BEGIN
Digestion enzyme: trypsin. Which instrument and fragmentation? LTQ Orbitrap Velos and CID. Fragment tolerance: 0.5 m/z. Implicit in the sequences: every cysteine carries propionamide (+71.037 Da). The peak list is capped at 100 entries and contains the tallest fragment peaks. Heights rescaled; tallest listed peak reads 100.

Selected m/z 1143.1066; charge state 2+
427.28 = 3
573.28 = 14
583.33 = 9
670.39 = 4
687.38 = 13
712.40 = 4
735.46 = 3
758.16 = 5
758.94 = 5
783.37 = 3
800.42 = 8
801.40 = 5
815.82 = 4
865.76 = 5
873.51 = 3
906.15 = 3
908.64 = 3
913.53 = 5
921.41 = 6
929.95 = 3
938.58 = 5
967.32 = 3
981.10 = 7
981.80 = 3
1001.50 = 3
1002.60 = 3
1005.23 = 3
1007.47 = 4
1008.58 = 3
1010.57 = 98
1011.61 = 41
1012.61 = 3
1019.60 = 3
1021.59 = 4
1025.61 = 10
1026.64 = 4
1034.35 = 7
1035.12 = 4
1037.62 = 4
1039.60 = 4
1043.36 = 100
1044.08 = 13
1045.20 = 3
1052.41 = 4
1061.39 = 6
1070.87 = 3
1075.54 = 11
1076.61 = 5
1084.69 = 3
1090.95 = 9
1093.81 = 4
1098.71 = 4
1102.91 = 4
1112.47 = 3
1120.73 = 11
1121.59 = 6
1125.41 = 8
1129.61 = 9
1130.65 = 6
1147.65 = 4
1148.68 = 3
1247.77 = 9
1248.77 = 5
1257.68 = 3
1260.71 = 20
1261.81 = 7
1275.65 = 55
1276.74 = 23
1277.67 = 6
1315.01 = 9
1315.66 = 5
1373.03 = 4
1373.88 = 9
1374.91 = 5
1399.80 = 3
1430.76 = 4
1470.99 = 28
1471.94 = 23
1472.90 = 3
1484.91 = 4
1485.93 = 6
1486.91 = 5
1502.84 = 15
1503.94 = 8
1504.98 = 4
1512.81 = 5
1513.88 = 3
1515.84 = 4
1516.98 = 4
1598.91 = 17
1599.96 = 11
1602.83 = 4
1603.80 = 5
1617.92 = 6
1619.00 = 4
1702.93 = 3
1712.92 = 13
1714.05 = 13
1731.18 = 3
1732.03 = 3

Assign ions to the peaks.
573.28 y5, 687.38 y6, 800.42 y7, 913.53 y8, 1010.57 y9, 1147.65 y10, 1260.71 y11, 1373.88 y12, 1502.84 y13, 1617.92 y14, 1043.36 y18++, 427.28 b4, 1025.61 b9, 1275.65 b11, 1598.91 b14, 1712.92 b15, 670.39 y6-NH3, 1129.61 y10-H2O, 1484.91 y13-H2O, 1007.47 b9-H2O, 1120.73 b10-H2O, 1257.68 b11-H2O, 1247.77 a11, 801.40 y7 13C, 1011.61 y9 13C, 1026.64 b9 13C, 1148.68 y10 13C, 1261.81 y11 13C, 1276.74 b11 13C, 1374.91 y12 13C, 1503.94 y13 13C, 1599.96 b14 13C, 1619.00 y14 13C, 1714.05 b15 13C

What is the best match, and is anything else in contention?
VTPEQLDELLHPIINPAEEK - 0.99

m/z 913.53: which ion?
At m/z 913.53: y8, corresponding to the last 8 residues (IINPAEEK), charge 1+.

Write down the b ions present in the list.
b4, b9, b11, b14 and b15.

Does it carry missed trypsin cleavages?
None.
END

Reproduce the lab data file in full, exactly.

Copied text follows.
Digestion enzyme: trypsin. Which instrument and fragmentation? LTQ Orbitrap Velos and CID. Fragment tolerance: 0.5 m/z. Implicit in the sequences: every cysteine carries propionamide (+71.037 Da). The peak list is capped at 100 entries and contains the tallest fragment peaks. Heights rescaled; tallest listed peak reads 100.

Selected m/z 1143.1066; charge state 2+
427.28 = 3
573.28 = 14
583.33 = 9
670.39 = 4
687.38 = 13
712.40 = 4
735.46 = 3
758.16 = 5
758.94 = 5
783.37 = 3
800.42 = 8
801.40 = 5
815.82 = 4
865.76 = 5
873.51 = 3
906.15 = 3
908.64 = 3
913.53 = 5
921.41 = 6
929.95 = 3
938.58 = 5
967.32 = 3
981.10 = 7
981.80 = 3
1001.50 = 3
1002.60 = 3
1005.23 = 3
1007.47 = 4
1008.58 = 3
1010.57 = 98
1011.61 = 41
1012.61 = 3
1019.60 = 3
1021.59 = 4
1025.61 = 10
1026.64 = 4
1034.35 = 7
1035.12 = 4
1037.62 = 4
1039.60 = 4
1043.36 = 100
1044.08 = 13
1045.20 = 3
1052.41 = 4
1061.39 = 6
1070.87 = 3
1075.54 = 11
1076.61 = 5
1084.69 = 3
1090.95 = 9
1093.81 = 4
1098.71 = 4
1102.91 = 4
1112.47 = 3
1120.73 = 11
1121.59 = 6
1125.41 = 8
1129.61 = 9
1130.65 = 6
1147.65 = 4
1148.68 = 3
1247.77 = 9
1248.77 = 5
1257.68 = 3
1260.71 = 20
1261.81 = 7
1275.65 = 55
1276.74 = 23
1277.67 = 6
1315.01 = 9
1315.66 = 5
1373.03 = 4
1373.88 = 9
1374.91 = 5
1399.80 = 3
1430.76 = 4
1470.99 = 28
1471.94 = 23
1472.90 = 3
1484.91 = 4
1485.93 = 6
1486.91 = 5
1502.84 = 15
1503.94 = 8
1504.98 = 4
1512.81 = 5
1513.88 = 3
1515.84 = 4
1516.98 = 4
1598.91 = 17
1599.96 = 11
1602.83 = 4
1603.80 = 5
1617.92 = 6
1619.00 = 4
1702.93 = 3
1712.92 = 13
1714.05 = 13
1731.18 = 3
1732.03 = 3

Assign ions to the peaks.
573.28 y5, 687.38 y6, 800.42 y7, 913.53 y8, 1010.57 y9, 1147.65 y10, 1260.71 y11, 1373.88 y12, 1502.84 y13, 1617.92 y14, 1043.36 y18++, 427.28 b4, 1025.61 b9, 1275.65 b11, 1598.91 b14, 1712.92 b15, 670.39 y6-NH3, 1129.61 y10-H2O, 1484.91 y13-H2O, 1007.47 b9-H2O, 1120.73 b10-H2O, 1257.68 b11-H2O, 1247.77 a11, 801.40 y7 13C, 1011.61 y9 13C, 1026.64 b9 13C, 1148.68 y10 13C, 1261.81 y11 13C, 1276.74 b11 13C, 1374.91 y12 13C, 1503.94 y13 13C, 1599.96 b14 13C, 1619.00 y14 13C, 1714.05 b15 13C

What is the best match, and is anything else in contention?
VTPEQLDELLHPIINPAEEK - 0.99

m/z 913.53: which ion?
At m/z 913.53: y8, corresponding to the last 8 residues (IINPAEEK), charge 1+.

Write down the b ions present in the list.
b4, b9, b11, b14 and b15.

Does it carry missed trypsin cleavages?
None.